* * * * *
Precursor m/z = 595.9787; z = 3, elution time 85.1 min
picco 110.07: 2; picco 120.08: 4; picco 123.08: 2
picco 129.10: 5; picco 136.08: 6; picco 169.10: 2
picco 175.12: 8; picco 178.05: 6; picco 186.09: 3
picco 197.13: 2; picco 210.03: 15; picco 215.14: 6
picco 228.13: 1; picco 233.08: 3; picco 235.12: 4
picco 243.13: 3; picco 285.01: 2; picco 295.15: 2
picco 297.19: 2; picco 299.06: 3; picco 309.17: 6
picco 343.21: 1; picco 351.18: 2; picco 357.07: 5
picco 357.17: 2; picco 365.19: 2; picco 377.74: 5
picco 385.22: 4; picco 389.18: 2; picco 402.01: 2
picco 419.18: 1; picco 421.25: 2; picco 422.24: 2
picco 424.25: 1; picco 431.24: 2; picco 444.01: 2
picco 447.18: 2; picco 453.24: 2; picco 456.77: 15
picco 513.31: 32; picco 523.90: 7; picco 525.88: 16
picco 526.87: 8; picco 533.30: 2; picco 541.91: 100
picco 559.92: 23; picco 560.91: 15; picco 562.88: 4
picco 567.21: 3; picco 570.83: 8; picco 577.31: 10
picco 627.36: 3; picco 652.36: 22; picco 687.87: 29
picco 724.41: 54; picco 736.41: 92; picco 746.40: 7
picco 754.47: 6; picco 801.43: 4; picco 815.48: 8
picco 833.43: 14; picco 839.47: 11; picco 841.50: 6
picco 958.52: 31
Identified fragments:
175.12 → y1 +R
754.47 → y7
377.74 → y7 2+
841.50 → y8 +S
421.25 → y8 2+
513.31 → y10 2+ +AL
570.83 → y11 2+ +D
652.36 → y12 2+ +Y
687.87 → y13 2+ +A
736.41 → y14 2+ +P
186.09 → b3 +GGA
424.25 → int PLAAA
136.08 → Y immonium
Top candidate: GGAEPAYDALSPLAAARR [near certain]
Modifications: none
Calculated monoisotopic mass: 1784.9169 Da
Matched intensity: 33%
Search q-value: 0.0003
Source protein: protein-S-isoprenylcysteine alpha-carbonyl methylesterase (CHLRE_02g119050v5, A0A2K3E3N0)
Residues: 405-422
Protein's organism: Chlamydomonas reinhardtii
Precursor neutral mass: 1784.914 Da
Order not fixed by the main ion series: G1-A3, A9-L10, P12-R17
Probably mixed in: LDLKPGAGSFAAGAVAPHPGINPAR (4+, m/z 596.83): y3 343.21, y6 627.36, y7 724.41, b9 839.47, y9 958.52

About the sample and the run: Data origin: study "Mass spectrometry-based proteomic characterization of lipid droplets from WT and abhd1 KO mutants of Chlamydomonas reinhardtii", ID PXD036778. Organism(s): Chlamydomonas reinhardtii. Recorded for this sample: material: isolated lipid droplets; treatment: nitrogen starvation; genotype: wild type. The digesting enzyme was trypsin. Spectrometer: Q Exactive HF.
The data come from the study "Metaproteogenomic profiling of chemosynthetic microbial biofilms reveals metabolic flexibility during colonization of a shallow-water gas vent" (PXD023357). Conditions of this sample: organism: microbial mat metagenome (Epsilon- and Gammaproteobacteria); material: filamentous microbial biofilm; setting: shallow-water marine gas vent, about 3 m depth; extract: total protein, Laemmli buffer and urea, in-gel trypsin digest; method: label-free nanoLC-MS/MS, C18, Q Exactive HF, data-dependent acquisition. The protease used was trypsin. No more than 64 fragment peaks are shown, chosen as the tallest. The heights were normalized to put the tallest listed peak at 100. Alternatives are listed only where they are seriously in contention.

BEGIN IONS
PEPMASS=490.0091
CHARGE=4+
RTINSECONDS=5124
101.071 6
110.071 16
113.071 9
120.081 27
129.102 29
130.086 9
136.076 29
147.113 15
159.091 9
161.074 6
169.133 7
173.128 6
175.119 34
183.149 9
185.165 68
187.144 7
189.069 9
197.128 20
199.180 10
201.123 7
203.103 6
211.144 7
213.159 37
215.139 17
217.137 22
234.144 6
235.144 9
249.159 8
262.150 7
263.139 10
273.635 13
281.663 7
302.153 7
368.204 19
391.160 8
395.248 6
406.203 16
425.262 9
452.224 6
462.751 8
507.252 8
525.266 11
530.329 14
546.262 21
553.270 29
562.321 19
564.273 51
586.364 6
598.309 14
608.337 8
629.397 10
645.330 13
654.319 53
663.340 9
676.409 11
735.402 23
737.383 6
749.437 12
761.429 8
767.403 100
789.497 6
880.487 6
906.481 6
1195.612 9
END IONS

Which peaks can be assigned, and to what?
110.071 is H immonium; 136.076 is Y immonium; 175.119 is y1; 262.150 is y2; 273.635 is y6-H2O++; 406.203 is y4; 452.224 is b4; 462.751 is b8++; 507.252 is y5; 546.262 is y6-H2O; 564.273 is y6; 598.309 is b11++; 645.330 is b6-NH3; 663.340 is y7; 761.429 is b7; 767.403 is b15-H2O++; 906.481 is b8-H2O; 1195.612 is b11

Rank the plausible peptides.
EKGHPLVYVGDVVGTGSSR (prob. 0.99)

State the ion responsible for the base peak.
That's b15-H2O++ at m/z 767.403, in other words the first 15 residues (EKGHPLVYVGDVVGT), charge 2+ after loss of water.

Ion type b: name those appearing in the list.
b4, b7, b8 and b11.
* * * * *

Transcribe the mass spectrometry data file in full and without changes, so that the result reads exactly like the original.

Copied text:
Precursor m/z = 595.9787; z = 3, elution time 85.1 min
picco 110.07: 2; picco 120.08: 4; picco 123.08: 2
picco 129.10: 5; picco 136.08: 6; picco 169.10: 2
picco 175.12: 8; picco 178.05: 6; picco 186.09: 3
picco 197.13: 2; picco 210.03: 15; picco 215.14: 6
picco 228.13: 1; picco 233.08: 3; picco 235.12: 4
picco 243.13: 3; picco 285.01: 2; picco 295.15: 2
picco 297.19: 2; picco 299.06: 3; picco 309.17: 6
picco 343.21: 1; picco 351.18: 2; picco 357.07: 5
picco 357.17: 2; picco 365.19: 2; picco 377.74: 5
picco 385.22: 4; picco 389.18: 2; picco 402.01: 2
picco 419.18: 1; picco 421.25: 2; picco 422.24: 2
picco 424.25: 1; picco 431.24: 2; picco 444.01: 2
picco 447.18: 2; picco 453.24: 2; picco 456.77: 15
picco 513.31: 32; picco 523.90: 7; picco 525.88: 16
picco 526.87: 8; picco 533.30: 2; picco 541.91: 100
picco 559.92: 23; picco 560.91: 15; picco 562.88: 4
picco 567.21: 3; picco 570.83: 8; picco 577.31: 10
picco 627.36: 3; picco 652.36: 22; picco 687.87: 29
picco 724.41: 54; picco 736.41: 92; picco 746.40: 7
picco 754.47: 6; picco 801.43: 4; picco 815.48: 8
picco 833.43: 14; picco 839.47: 11; picco 841.50: 6
picco 958.52: 31
Identified fragments:
175.12 → y1 +R
754.47 → y7
377.74 → y7 2+
841.50 → y8 +S
421.25 → y8 2+
513.31 → y10 2+ +AL
570.83 → y11 2+ +D
652.36 → y12 2+ +Y
687.87 → y13 2+ +A
736.41 → y14 2+ +P
186.09 → b3 +GGA
424.25 → int PLAAA
136.08 → Y immonium
Top candidate: GGAEPAYDALSPLAAARR [near certain]
Modifications: none
Calculated monoisotopic mass: 1784.9169 Da
Matched intensity: 33%
Search q-value: 0.0003
Source protein: protein-S-isoprenylcysteine alpha-carbonyl methylesterase (CHLRE_02g119050v5, A0A2K3E3N0)
Residues: 405-422
Protein's organism: Chlamydomonas reinhardtii
Precursor neutral mass: 1784.914 Da
Order not fixed by the main ion series: G1-A3, A9-L10, P12-R17
Probably mixed in: LDLKPGAGSFAAGAVAPHPGINPAR (4+, m/z 596.83): y3 343.21, y6 627.36, y7 724.41, b9 839.47, y9 958.52

About the sample and the run: Data origin: study "Mass spectrometry-based proteomic characterization of lipid droplets from WT and abhd1 KO mutants of Chlamydomonas reinhardtii", ID PXD036778. Organism(s): Chlamydomonas reinhardtii. Recorded for this sample: material: isolated lipid droplets; treatment: nitrogen starvation; genotype: wild type. The digesting enzyme was trypsin. Spectrometer: Q Exactive HF.
The data come from the study "Metaproteogenomic profiling of chemosynthetic microbial biofilms reveals metabolic flexibility during colonization of a shallow-water gas vent" (PXD023357). Conditions of this sample: organism: microbial mat metagenome (Epsilon- and Gammaproteobacteria); material: filamentous microbial biofilm; setting: shallow-water marine gas vent, about 3 m depth; extract: total protein, Laemmli buffer and urea, in-gel trypsin digest; method: label-free nanoLC-MS/MS, C18, Q Exactive HF, data-dependent acquisition. The protease used was trypsin. No more than 64 fragment peaks are shown, chosen as the tallest. The heights were normalized to put the tallest listed peak at 100. Alternatives are listed only where they are seriously in contention.

BEGIN IONS
PEPMASS=490.0091
CHARGE=4+
RTINSECONDS=5124
101.071 6
110.071 16
113.071 9
120.081 27
129.102 29
130.086 9
136.076 29
147.113 15
159.091 9
161.074 6
169.133 7
173.128 6
175.119 34
183.149 9
185.165 68
187.144 7
189.069 9
197.128 20
199.180 10
201.123 7
203.103 6
211.144 7
213.159 37
215.139 17
217.137 22
234.144 6
235.144 9
249.159 8
262.150 7
263.139 10
273.635 13
281.663 7
302.153 7
368.204 19
391.160 8
395.248 6
406.203 16
425.262 9
452.224 6
462.751 8
507.252 8
525.266 11
530.329 14
546.262 21
553.270 29
562.321 19
564.273 51
586.364 6
598.309 14
608.337 8
629.397 10
645.330 13
654.319 53
663.340 9
676.409 11
735.402 23
737.383 6
749.437 12
761.429 8
767.403 100
789.497 6
880.487 6
906.481 6
1195.612 9
END IONS

Which peaks can be assigned, and to what?
110.071 is H immonium; 136.076 is Y immonium; 175.119 is y1; 262.150 is y2; 273.635 is y6-H2O++; 406.203 is y4; 452.224 is b4; 462.751 is b8++; 507.252 is y5; 546.262 is y6-H2O; 564.273 is y6; 598.309 is b11++; 645.330 is b6-NH3; 663.340 is y7; 761.429 is b7; 767.403 is b15-H2O++; 906.481 is b8-H2O; 1195.612 is b11

Rank the plausible peptides.
EKGHPLVYVGDVVGTGSSR (prob. 0.99)

State the ion responsible for the base peak.
That's b15-H2O++ at m/z 767.403, in other words the first 15 residues (EKGHPLVYVGDVVGT), charge 2+ after loss of water.

Ion type b: name those appearing in the list.
b4, b7, b8 and b11.